- With this same thought, was a quote I really liked. To not address our own wounds from childhood likely means we continue to pass those same issues on to future generations:
Functional parenting starts with healing psychological wounds, the same way you heal physical wounds
- Through his therapy, he described our six core needs that we need (presumably for happiness) per his therapists. What are you doing in your life to meet your core needs?
- physical – obtained through exercise, good eating habits
- emotional – healthy relationships, stress management
- social – even introverted people need social connections
- intellectual – books, podcasts, learn – learn – learn
- spiritual – meditation, God, the Universe, whatever that means for you
- sexual – as I suspected, positive sexual connection is a need
- Of course Helen Fisher (biological/sexual anthropologist) makes an appearance. She describes the three brain systems for mating – 1) For Sex 2) for Romantic Love and 3) for Deep Attachment. After the initial intensity of the relationship wears off, romance and sex drives often swing towards other people, while attachments stays with the primary person. Romance/sex ebbing can be prevented by by the following – 1) novel and exciting things together (dopamine, romance rush), 2) make love regularly (oxytocin, sex bond), and 3) cut yourselves off from cheating opportunities. The sum of this is something I’ve said regularly – make sure you and your partner are continually thrilling enough to keep all three drives running smoothly.
- Regarding intelligence, this was my favorite quote in the entire book:
I used to think that intelligence came from books and knowledge and rational thought. But that’s not intelligence: It’s just information and interpretation. Real intelligence is when your mind and heart connect. That’s when you see the truth so clearly and unmistakably that you don’t have to think about it.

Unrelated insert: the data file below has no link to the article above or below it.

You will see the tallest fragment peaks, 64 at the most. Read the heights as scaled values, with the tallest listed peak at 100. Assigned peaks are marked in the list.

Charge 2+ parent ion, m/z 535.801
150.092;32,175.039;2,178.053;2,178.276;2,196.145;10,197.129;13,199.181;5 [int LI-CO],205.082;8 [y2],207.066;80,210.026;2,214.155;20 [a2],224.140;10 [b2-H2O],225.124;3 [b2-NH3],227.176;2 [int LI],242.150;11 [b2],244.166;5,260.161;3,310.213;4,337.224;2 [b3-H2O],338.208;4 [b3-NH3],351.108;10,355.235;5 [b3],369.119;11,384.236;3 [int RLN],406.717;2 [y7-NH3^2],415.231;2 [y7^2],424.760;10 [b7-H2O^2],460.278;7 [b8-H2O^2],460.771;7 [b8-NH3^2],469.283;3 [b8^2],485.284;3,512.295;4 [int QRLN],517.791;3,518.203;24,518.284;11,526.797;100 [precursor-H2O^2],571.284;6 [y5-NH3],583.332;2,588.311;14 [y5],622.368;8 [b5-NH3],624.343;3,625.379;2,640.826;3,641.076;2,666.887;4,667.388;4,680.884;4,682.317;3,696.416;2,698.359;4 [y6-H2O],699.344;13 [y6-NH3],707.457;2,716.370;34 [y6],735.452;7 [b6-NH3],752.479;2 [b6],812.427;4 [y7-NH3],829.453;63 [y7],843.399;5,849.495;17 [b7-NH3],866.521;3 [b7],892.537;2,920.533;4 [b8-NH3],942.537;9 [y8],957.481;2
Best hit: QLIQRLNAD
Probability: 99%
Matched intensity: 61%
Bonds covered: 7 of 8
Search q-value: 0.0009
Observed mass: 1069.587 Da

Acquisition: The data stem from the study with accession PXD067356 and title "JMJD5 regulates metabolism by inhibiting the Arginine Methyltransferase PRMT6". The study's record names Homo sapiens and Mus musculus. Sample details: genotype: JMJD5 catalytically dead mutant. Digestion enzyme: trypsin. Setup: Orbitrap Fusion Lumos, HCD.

- In describing real love:
It’s when two (or more) hearts build a safe emotional, mental, and spiritual home that will stand no matter how much anyone changes on the inside or the outside. It demands only one true thing and expects only one thing: that each person be his or her own true self.
So lest you think this book is all puppy dogs and relationship-ice cream, it is full of group sex, drugs, polyamory, open relationships, Corey Feldman, and more self-reflection, self-doubt, and self-flagellation than a Woody Allen movie.
As we all try our best to find our own path to happiness in life and in our marriage and in our sex lives, it will always come down to ourselves. We can’t change other people, we can only change ourselves. We can drywall and patch our holes. We can change the way we love ourselves. We can find ways to put those skeletons in our closets into the burial plot where they belong. We can communicate better with our partners. We can stop lying to our partner and ourselves and be open and honest in our desires, wants, and needs. We can improve and be better tomorrow than we are today. It’s not easy. It doesn’t come without pain and setbacks. But it can happen if you want it bad enough.
Ultimately, the message contained within The Truth is the same one I spread here, though Strauss’s wordy journey takes a long time getting there. While it is a biography on Strauss’s own experiences, most of us can recognize parts of ourselves in his thoughts and actions. Hopefully your takeway from this book will be a positive one too.
Keep on keepin’ on. – AMD